"I was the first 16-year-old to go under 20 seconds (in the 50 free)," Powers said. "My ultimate goal is to get a gold in the 2016 Olympics (in Rio de Janeiro). But you've got to have drive to get there."
Drive has not been a problem for Powers, who stormed to the 50 free title and a 100 free runner-up finish in last year's state championships. In fact the junior spends roughly 16 hours a week training, including three-and-a-half hours in the pool on Mondays, Wednesdays and Fridays, followed by shorter sessions on Tuesday, Thursday and Saturday. That does not include the daily work to be completed on dry land, including weight training -- not to mention time spent in transport and school work.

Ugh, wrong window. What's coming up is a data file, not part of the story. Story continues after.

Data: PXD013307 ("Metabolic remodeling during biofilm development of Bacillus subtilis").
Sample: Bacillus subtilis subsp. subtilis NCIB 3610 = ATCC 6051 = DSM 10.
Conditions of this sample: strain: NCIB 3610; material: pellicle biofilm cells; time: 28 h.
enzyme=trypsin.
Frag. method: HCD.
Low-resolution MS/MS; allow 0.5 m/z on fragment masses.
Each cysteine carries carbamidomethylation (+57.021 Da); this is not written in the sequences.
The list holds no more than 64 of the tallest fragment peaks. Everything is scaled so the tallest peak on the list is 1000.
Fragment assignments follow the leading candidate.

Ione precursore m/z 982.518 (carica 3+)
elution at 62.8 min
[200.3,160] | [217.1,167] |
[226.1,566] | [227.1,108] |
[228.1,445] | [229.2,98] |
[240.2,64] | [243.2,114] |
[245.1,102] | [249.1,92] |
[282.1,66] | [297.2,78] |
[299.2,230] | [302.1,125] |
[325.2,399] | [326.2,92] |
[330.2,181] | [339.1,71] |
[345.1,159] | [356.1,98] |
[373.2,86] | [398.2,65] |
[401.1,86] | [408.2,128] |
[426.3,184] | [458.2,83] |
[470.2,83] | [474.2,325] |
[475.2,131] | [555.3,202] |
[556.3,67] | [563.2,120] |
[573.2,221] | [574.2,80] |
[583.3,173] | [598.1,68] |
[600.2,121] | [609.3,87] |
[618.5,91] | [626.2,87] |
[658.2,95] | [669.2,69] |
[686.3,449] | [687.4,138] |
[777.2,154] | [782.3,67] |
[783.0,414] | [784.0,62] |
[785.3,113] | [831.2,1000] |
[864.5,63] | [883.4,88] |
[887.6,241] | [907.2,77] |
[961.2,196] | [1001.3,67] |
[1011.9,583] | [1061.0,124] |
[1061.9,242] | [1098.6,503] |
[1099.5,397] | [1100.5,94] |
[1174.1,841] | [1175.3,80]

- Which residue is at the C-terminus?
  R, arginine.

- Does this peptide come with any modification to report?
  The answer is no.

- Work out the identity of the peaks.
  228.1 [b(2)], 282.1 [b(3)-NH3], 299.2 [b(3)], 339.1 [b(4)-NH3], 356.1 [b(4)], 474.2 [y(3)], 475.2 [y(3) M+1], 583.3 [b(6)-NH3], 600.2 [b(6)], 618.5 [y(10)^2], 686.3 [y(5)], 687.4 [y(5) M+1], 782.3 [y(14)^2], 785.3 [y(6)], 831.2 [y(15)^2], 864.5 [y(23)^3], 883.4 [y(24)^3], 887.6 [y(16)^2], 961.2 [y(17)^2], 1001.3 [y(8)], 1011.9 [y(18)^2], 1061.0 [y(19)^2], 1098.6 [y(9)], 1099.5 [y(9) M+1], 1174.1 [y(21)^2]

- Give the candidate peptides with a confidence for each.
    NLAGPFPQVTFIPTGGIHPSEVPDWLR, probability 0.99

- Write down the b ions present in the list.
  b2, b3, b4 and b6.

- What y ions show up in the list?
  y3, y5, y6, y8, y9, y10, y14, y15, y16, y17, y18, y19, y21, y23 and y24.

"We work on core stuff, balance, stability, explosiveness," said Powers, who stands 6-foot-5, and currently weighs 200 pounds -- though that is on the low end of his weight range. "I'm tapered right now to gain speed. During the thick of early season and preseason training I'll get up to 220-215 pounds."
Certainly the strategy is paying off for Powers, who rises at 5:20 a.m. to begin his training under Splash Aquatic Club coach Andy Deichert -- "Sleep deprivation is the toughest thing, but I try to catch up when I can," said Powers, who also trains with North Hall coach Debby Duncan. "Sometimes I sleep in Andy's office by the pool. Balancing everything is tough; you have to your priorities straight."
Powers' state qualifying time in the 100 free is almost a full two seconds faster than this weekend's No. 2 seed, Marist's Braxton Young, though Powers knows he will have to be at his best to retain the 50 free gold -- against very familiar competition.
"My brother is faster than I was at his age," Paul Powers said of Ty. "It's a friendly competition. We love each other and pull for each other, but he's going to be gunning for me. He wants to take me down, but I can't let him beat me."
The brothers also hope to share at least one gold medal in the 200 freestyle relay.